[HUMAN-CENTRIC AI (CHEEM) PROGRAME FRIDAY LUNCH TALKS SERIES] THE VIEW FROM THE 1980S : AN AI ODYSSEY
6 Nov 2020
Recently some AI gurus have begun to call for researchers to not only look at the past 2-5 years of research ideas in AI when conducting research, as is often reflected in the kind of references cited at the end of most papers in top AI journals and
conferences. To build what is possible for tomorrow, we should draw from AI research from 20, 30, or even 40 years ago, that is full of groundbreaking and valuable ideas that can power the next major push toward a promising AI future.
In fact, the root of deep learning is also from 40 years ago, in the 1980s. But there were many more groundbreaking ideas from the 1980s, other than deep learning. This talk will review some of these ideas, including deep learning, particularly centering on the year 1980, and the 1980’s, which could be characterized as the Golden Age of AI. As Song-Chun Zhu, prominent AI researcher of UCLA and now Peking University has articulated, the current singular emphasis on object-centered issues, such as “classification” in the field of computer vision, only touches on the 5% “visible matter” of AI-relevant issues. There is still the 95% “dark matter and dark energy” aspects of AI and computer vision, which concerns task-centered issues that have not been adequately addressed – e.g., given an object, what is it for, how to use it, how to refine it and design new and better objects from it, etc. This culminated in the recent UCLA group’s position paper calling for a “new paradigm shift for AI”.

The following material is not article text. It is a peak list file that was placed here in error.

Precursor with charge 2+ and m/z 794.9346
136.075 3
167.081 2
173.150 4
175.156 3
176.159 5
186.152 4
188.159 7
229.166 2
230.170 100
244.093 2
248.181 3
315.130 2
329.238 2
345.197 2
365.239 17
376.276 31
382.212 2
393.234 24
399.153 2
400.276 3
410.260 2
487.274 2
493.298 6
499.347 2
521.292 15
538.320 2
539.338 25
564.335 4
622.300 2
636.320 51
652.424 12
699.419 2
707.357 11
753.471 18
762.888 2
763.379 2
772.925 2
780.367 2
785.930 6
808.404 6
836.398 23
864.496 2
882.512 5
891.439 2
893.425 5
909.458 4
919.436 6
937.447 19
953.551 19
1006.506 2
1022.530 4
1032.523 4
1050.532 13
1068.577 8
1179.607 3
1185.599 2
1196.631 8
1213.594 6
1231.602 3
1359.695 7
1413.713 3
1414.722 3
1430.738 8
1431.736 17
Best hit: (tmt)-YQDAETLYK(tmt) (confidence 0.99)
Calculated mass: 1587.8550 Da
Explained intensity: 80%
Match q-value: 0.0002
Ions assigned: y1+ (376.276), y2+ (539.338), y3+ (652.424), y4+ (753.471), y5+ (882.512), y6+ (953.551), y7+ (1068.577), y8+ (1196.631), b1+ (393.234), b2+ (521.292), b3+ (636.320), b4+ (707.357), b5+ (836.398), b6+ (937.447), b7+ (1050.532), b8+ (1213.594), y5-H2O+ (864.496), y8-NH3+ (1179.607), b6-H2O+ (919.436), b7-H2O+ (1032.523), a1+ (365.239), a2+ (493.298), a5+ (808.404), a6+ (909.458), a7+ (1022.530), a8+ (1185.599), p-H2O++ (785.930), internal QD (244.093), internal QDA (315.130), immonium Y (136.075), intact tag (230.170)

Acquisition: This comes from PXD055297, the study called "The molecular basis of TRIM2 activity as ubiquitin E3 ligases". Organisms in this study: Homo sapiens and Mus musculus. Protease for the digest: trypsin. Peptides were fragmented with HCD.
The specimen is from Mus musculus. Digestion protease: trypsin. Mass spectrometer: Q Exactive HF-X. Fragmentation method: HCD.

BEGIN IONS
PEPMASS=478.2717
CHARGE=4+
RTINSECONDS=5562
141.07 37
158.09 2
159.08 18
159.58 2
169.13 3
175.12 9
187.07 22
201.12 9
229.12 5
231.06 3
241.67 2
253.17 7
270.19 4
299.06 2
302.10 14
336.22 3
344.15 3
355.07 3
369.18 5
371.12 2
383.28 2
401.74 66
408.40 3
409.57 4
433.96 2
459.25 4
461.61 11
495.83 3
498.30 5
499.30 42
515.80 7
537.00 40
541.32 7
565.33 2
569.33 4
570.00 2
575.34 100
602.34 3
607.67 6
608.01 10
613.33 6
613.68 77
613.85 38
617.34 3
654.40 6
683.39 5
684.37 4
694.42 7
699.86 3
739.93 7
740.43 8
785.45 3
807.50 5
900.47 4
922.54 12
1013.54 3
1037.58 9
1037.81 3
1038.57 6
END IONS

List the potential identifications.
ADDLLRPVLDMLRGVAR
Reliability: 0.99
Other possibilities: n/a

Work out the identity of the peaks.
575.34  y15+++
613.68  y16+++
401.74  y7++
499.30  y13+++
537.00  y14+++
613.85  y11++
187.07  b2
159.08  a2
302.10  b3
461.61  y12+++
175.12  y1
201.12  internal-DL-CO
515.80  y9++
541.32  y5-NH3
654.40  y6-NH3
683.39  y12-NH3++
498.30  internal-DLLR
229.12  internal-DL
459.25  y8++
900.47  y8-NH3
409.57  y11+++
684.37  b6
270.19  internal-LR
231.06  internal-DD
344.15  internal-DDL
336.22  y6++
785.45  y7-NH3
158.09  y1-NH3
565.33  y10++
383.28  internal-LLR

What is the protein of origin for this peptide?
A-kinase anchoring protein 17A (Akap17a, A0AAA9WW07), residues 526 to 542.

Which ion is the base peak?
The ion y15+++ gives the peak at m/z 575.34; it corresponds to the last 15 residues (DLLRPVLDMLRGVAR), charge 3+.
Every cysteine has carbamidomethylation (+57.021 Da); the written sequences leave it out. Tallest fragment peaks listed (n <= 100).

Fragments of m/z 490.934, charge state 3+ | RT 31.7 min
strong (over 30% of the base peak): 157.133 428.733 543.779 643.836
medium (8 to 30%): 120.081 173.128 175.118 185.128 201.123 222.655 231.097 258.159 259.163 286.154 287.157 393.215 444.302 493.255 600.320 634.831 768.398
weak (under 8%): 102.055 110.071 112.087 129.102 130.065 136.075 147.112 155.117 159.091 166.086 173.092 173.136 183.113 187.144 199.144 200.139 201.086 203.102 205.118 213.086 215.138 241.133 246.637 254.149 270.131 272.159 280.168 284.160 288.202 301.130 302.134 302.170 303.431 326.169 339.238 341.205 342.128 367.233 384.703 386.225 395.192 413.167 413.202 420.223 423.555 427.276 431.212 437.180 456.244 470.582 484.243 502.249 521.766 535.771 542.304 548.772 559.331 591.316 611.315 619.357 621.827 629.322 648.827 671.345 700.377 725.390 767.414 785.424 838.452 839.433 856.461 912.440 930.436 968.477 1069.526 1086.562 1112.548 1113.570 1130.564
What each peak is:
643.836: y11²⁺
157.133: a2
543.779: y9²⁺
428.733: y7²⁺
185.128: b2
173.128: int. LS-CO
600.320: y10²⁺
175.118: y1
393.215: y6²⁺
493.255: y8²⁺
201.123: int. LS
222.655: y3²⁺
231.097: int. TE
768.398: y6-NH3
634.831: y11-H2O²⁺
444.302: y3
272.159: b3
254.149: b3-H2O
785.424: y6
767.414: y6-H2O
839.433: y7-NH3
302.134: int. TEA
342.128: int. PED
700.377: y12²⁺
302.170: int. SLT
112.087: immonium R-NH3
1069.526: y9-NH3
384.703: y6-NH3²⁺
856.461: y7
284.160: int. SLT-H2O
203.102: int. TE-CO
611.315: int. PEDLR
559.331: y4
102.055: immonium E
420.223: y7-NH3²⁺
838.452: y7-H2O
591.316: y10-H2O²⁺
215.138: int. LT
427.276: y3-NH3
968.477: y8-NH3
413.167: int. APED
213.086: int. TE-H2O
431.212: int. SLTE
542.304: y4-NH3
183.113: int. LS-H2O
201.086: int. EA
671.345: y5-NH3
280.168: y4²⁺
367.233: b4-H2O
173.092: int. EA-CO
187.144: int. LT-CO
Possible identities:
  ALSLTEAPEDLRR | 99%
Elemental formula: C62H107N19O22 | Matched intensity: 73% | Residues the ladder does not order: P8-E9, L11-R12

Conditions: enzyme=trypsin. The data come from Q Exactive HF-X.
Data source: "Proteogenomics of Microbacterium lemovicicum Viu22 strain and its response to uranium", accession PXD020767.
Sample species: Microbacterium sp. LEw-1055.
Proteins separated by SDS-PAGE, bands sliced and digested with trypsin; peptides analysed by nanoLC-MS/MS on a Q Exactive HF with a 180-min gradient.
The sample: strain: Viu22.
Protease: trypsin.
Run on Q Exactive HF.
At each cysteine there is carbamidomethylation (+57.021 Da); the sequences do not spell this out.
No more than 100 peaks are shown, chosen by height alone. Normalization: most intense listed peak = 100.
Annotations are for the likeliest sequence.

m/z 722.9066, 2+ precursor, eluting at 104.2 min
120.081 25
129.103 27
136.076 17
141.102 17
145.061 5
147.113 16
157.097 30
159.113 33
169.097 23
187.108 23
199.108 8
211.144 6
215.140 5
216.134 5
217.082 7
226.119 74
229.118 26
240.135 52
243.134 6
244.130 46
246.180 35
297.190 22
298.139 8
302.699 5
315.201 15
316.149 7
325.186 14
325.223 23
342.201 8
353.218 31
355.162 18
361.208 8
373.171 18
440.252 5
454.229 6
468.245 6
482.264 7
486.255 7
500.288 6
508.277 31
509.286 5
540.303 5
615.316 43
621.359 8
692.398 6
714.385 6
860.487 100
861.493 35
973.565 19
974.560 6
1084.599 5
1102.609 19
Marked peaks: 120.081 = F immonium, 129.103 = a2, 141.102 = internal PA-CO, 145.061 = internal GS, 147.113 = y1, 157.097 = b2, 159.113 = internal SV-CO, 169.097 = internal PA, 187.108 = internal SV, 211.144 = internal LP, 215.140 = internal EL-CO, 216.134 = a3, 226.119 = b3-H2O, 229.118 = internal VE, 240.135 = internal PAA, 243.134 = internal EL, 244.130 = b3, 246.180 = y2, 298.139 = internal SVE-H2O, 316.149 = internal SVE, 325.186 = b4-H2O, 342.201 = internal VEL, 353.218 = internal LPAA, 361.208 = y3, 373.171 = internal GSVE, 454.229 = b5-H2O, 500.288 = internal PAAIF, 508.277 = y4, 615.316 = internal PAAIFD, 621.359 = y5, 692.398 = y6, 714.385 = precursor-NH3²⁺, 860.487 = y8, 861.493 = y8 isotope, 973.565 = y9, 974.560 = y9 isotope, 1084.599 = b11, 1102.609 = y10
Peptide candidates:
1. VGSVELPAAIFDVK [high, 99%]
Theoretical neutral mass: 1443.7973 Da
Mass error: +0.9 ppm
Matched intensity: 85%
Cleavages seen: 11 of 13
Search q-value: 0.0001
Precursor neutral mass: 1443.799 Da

In this talk, Dr Ho Seng Beng, Deputy Director, Social & Cognitive Computing Department at IHPC will review how the odyssey of AI ideas from the past, particularly all the way from the 1980’s, is relevant to this important new endeavor, which could help propel us to the AI future of 2030’s, 2040’s, and beyond.